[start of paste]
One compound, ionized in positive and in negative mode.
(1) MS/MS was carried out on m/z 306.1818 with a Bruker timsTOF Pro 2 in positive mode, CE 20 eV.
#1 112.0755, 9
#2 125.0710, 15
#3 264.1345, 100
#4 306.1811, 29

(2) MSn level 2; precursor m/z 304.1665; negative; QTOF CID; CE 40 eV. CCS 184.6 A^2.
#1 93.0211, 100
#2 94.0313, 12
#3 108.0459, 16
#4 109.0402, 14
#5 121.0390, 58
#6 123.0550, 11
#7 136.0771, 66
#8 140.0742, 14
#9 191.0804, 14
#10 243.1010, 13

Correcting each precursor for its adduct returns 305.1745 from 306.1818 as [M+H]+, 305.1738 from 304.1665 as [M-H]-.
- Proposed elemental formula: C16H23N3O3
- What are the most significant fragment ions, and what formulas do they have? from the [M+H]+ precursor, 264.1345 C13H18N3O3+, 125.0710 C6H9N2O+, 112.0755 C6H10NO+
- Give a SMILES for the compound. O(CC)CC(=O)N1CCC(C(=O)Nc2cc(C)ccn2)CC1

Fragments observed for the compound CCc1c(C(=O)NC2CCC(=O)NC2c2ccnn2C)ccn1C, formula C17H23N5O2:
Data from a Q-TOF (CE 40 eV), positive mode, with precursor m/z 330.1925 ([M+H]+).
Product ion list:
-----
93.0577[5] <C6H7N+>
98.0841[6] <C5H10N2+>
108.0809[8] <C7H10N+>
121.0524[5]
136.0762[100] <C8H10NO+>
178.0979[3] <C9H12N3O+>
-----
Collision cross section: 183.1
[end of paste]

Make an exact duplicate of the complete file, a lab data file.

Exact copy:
One compound, ionized in positive and in negative mode.
(1) MS/MS was carried out on m/z 306.1818 with a Bruker timsTOF Pro 2 in positive mode, CE 20 eV.
#1 112.0755, 9
#2 125.0710, 15
#3 264.1345, 100
#4 306.1811, 29

(2) MSn level 2; precursor m/z 304.1665; negative; QTOF CID; CE 40 eV. CCS 184.6 A^2.
#1 93.0211, 100
#2 94.0313, 12
#3 108.0459, 16
#4 109.0402, 14
#5 121.0390, 58
#6 123.0550, 11
#7 136.0771, 66
#8 140.0742, 14
#9 191.0804, 14
#10 243.1010, 13

Correcting each precursor for its adduct returns 305.1745 from 306.1818 as [M+H]+, 305.1738 from 304.1665 as [M-H]-.
- Proposed elemental formula: C16H23N3O3
- What are the most significant fragment ions, and what formulas do they have? from the [M+H]+ precursor, 264.1345 C13H18N3O3+, 125.0710 C6H9N2O+, 112.0755 C6H10NO+
- Give a SMILES for the compound. O(CC)CC(=O)N1CCC(C(=O)Nc2cc(C)ccn2)CC1

Fragments observed for the compound CCc1c(C(=O)NC2CCC(=O)NC2c2ccnn2C)ccn1C, formula C17H23N5O2:
Data from a Q-TOF (CE 40 eV), positive mode, with precursor m/z 330.1925 ([M+H]+).
Product ion list:
-----
93.0577[5] <C6H7N+>
98.0841[6] <C5H10N2+>
108.0809[8] <C7H10N+>
121.0524[5]
136.0762[100] <C8H10NO+>
178.0979[3] <C9H12N3O+>
-----
Collision cross section: 183.1